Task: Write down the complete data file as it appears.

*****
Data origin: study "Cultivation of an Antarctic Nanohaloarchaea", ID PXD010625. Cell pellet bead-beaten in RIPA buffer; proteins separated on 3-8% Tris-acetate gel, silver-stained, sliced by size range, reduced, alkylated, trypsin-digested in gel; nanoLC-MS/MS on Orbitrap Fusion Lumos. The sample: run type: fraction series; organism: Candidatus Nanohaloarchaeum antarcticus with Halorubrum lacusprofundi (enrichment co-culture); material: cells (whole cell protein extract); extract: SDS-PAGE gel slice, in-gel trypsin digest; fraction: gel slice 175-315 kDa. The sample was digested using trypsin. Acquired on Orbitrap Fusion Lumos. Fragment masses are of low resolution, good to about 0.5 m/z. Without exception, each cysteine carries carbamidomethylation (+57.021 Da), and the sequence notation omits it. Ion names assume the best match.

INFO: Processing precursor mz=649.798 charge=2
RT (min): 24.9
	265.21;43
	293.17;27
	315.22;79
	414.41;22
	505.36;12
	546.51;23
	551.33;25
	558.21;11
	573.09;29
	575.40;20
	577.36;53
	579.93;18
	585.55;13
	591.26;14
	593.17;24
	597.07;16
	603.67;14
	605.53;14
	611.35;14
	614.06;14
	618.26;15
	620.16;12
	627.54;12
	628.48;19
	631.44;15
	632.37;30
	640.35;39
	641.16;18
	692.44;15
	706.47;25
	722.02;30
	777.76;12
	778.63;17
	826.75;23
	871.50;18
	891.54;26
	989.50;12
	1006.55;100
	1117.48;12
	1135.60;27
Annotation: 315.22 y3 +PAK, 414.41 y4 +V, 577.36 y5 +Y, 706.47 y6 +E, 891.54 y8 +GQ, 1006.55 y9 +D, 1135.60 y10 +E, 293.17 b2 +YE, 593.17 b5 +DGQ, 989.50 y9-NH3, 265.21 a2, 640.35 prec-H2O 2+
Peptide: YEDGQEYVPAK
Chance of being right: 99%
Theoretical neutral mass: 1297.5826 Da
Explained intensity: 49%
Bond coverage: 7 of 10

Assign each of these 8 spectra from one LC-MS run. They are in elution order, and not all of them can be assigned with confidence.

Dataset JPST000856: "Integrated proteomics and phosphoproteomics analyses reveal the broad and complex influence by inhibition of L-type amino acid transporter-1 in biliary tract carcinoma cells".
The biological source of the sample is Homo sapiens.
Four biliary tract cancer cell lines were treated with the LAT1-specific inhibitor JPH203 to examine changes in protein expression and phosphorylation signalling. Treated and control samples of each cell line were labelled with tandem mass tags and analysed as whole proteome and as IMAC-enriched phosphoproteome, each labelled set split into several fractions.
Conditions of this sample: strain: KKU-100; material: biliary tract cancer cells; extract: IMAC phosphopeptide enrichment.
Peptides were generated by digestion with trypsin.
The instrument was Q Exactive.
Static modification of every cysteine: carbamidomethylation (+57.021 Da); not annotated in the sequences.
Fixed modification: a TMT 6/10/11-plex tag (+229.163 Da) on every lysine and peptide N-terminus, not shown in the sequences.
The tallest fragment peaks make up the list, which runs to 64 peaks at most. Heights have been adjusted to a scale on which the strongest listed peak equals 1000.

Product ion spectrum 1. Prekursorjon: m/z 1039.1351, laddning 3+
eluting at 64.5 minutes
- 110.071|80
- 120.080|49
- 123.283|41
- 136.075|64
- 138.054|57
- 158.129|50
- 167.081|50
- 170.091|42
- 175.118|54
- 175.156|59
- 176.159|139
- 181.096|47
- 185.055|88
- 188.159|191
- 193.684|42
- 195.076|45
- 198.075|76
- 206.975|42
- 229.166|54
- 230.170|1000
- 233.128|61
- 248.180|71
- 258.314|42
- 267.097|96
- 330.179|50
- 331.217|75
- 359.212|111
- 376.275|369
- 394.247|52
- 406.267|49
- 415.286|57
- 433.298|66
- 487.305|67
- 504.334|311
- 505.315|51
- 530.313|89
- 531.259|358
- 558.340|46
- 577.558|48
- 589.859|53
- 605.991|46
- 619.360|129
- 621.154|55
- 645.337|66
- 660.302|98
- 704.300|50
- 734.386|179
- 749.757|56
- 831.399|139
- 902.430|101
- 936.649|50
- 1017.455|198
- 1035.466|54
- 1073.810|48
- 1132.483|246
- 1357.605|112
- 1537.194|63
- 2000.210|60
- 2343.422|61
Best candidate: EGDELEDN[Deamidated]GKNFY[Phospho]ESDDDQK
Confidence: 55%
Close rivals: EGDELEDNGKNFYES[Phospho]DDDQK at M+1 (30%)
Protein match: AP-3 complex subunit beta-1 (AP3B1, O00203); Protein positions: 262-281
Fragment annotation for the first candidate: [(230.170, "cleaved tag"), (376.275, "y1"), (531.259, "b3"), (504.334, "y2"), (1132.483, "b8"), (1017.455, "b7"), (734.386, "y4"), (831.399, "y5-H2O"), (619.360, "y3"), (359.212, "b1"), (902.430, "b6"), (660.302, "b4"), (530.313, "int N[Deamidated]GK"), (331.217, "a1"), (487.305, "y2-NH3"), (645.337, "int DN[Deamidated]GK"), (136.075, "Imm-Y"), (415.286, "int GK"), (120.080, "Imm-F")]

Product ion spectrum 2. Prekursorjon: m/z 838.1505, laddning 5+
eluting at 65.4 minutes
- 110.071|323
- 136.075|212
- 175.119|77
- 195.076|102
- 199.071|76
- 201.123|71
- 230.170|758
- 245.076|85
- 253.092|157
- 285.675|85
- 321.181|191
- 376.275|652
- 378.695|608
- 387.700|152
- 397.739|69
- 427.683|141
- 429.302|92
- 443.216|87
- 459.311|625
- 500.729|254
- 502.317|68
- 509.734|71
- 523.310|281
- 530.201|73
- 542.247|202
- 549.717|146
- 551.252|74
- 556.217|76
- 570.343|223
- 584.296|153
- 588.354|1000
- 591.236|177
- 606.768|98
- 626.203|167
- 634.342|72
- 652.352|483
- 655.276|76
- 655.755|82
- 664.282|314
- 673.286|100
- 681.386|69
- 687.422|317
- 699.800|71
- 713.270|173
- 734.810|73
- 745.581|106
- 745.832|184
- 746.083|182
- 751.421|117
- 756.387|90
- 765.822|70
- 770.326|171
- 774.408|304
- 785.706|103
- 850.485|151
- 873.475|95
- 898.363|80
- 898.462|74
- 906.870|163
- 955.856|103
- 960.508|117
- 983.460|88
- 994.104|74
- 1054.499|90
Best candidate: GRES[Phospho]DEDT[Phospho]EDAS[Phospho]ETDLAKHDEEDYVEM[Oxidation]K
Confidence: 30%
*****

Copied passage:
Data origin: study "Cultivation of an Antarctic Nanohaloarchaea", ID PXD010625. Cell pellet bead-beaten in RIPA buffer; proteins separated on 3-8% Tris-acetate gel, silver-stained, sliced by size range, reduced, alkylated, trypsin-digested in gel; nanoLC-MS/MS on Orbitrap Fusion Lumos. The sample: run type: fraction series; organism: Candidatus Nanohaloarchaeum antarcticus with Halorubrum lacusprofundi (enrichment co-culture); material: cells (whole cell protein extract); extract: SDS-PAGE gel slice, in-gel trypsin digest; fraction: gel slice 175-315 kDa. The sample was digested using trypsin. Acquired on Orbitrap Fusion Lumos. Fragment masses are of low resolution, good to about 0.5 m/z. Without exception, each cysteine carries carbamidomethylation (+57.021 Da), and the sequence notation omits it. Ion names assume the best match.

INFO: Processing precursor mz=649.798 charge=2
RT (min): 24.9
	265.21;43
	293.17;27
	315.22;79
	414.41;22
	505.36;12
	546.51;23
	551.33;25
	558.21;11
	573.09;29
	575.40;20
	577.36;53
	579.93;18
	585.55;13
	591.26;14
	593.17;24
	597.07;16
	603.67;14
	605.53;14
	611.35;14
	614.06;14
	618.26;15
	620.16;12
	627.54;12
	628.48;19
	631.44;15
	632.37;30
	640.35;39
	641.16;18
	692.44;15
	706.47;25
	722.02;30
	777.76;12
	778.63;17
	826.75;23
	871.50;18
	891.54;26
	989.50;12
	1006.55;100
	1117.48;12
	1135.60;27
Annotation: 315.22 y3 +PAK, 414.41 y4 +V, 577.36 y5 +Y, 706.47 y6 +E, 891.54 y8 +GQ, 1006.55 y9 +D, 1135.60 y10 +E, 293.17 b2 +YE, 593.17 b5 +DGQ, 989.50 y9-NH3, 265.21 a2, 640.35 prec-H2O 2+
Peptide: YEDGQEYVPAK
Chance of being right: 99%
Theoretical neutral mass: 1297.5826 Da
Explained intensity: 49%
Bond coverage: 7 of 10

Assign each of these 8 spectra from one LC-MS run. They are in elution order, and not all of them can be assigned with confidence.

Dataset JPST000856: "Integrated proteomics and phosphoproteomics analyses reveal the broad and complex influence by inhibition of L-type amino acid transporter-1 in biliary tract carcinoma cells".
The biological source of the sample is Homo sapiens.
Four biliary tract cancer cell lines were treated with the LAT1-specific inhibitor JPH203 to examine changes in protein expression and phosphorylation signalling. Treated and control samples of each cell line were labelled with tandem mass tags and analysed as whole proteome and as IMAC-enriched phosphoproteome, each labelled set split into several fractions.
Conditions of this sample: strain: KKU-100; material: biliary tract cancer cells; extract: IMAC phosphopeptide enrichment.
Peptides were generated by digestion with trypsin.
The instrument was Q Exactive.
Static modification of every cysteine: carbamidomethylation (+57.021 Da); not annotated in the sequences.
Fixed modification: a TMT 6/10/11-plex tag (+229.163 Da) on every lysine and peptide N-terminus, not shown in the sequences.
The tallest fragment peaks make up the list, which runs to 64 peaks at most. Heights have been adjusted to a scale on which the strongest listed peak equals 1000.

Product ion spectrum 1. Prekursorjon: m/z 1039.1351, laddning 3+
eluting at 64.5 minutes
- 110.071|80
- 120.080|49
- 123.283|41
- 136.075|64
- 138.054|57
- 158.129|50
- 167.081|50
- 170.091|42
- 175.118|54
- 175.156|59
- 176.159|139
- 181.096|47
- 185.055|88
- 188.159|191
- 193.684|42
- 195.076|45
- 198.075|76
- 206.975|42
- 229.166|54
- 230.170|1000
- 233.128|61
- 248.180|71
- 258.314|42
- 267.097|96
- 330.179|50
- 331.217|75
- 359.212|111
- 376.275|369
- 394.247|52
- 406.267|49
- 415.286|57
- 433.298|66
- 487.305|67
- 504.334|311
- 505.315|51
- 530.313|89
- 531.259|358
- 558.340|46
- 577.558|48
- 589.859|53
- 605.991|46
- 619.360|129
- 621.154|55
- 645.337|66
- 660.302|98
- 704.300|50
- 734.386|179
- 749.757|56
- 831.399|139
- 902.430|101
- 936.649|50
- 1017.455|198
- 1035.466|54
- 1073.810|48
- 1132.483|246
- 1357.605|112
- 1537.194|63
- 2000.210|60
- 2343.422|61
Best candidate: EGDELEDN[Deamidated]GKNFY[Phospho]ESDDDQK
Confidence: 55%
Close rivals: EGDELEDNGKNFYES[Phospho]DDDQK at M+1 (30%)
Protein match: AP-3 complex subunit beta-1 (AP3B1, O00203); Protein positions: 262-281
Fragment annotation for the first candidate: [(230.170, "cleaved tag"), (376.275, "y1"), (531.259, "b3"), (504.334, "y2"), (1132.483, "b8"), (1017.455, "b7"), (734.386, "y4"), (831.399, "y5-H2O"), (619.360, "y3"), (359.212, "b1"), (902.430, "b6"), (660.302, "b4"), (530.313, "int N[Deamidated]GK"), (331.217, "a1"), (487.305, "y2-NH3"), (645.337, "int DN[Deamidated]GK"), (136.075, "Imm-Y"), (415.286, "int GK"), (120.080, "Imm-F")]

Product ion spectrum 2. Prekursorjon: m/z 838.1505, laddning 5+
eluting at 65.4 minutes
- 110.071|323
- 136.075|212
- 175.119|77
- 195.076|102
- 199.071|76
- 201.123|71
- 230.170|758
- 245.076|85
- 253.092|157
- 285.675|85
- 321.181|191
- 376.275|652
- 378.695|608
- 387.700|152
- 397.739|69
- 427.683|141
- 429.302|92
- 443.216|87
- 459.311|625
- 500.729|254
- 502.317|68
- 509.734|71
- 523.310|281
- 530.201|73
- 542.247|202
- 549.717|146
- 551.252|74
- 556.217|76
- 570.343|223
- 584.296|153
- 588.354|1000
- 591.236|177
- 606.768|98
- 626.203|167
- 634.342|72
- 652.352|483
- 655.276|76
- 655.755|82
- 664.282|314
- 673.286|100
- 681.386|69
- 687.422|317
- 699.800|71
- 713.270|173
- 734.810|73
- 745.581|106
- 745.832|184
- 746.083|182
- 751.421|117
- 756.387|90
- 765.822|70
- 770.326|171
- 774.408|304
- 785.706|103
- 850.485|151
- 873.475|95
- 898.363|80
- 898.462|74
- 906.870|163
- 955.856|103
- 960.508|117
- 983.460|88
- 994.104|74
- 1054.499|90
Best candidate: GRES[Phospho]DEDT[Phospho]EDAS[Phospho]ETDLAKHDEEDYVEM[Oxidation]K
Confidence: 30%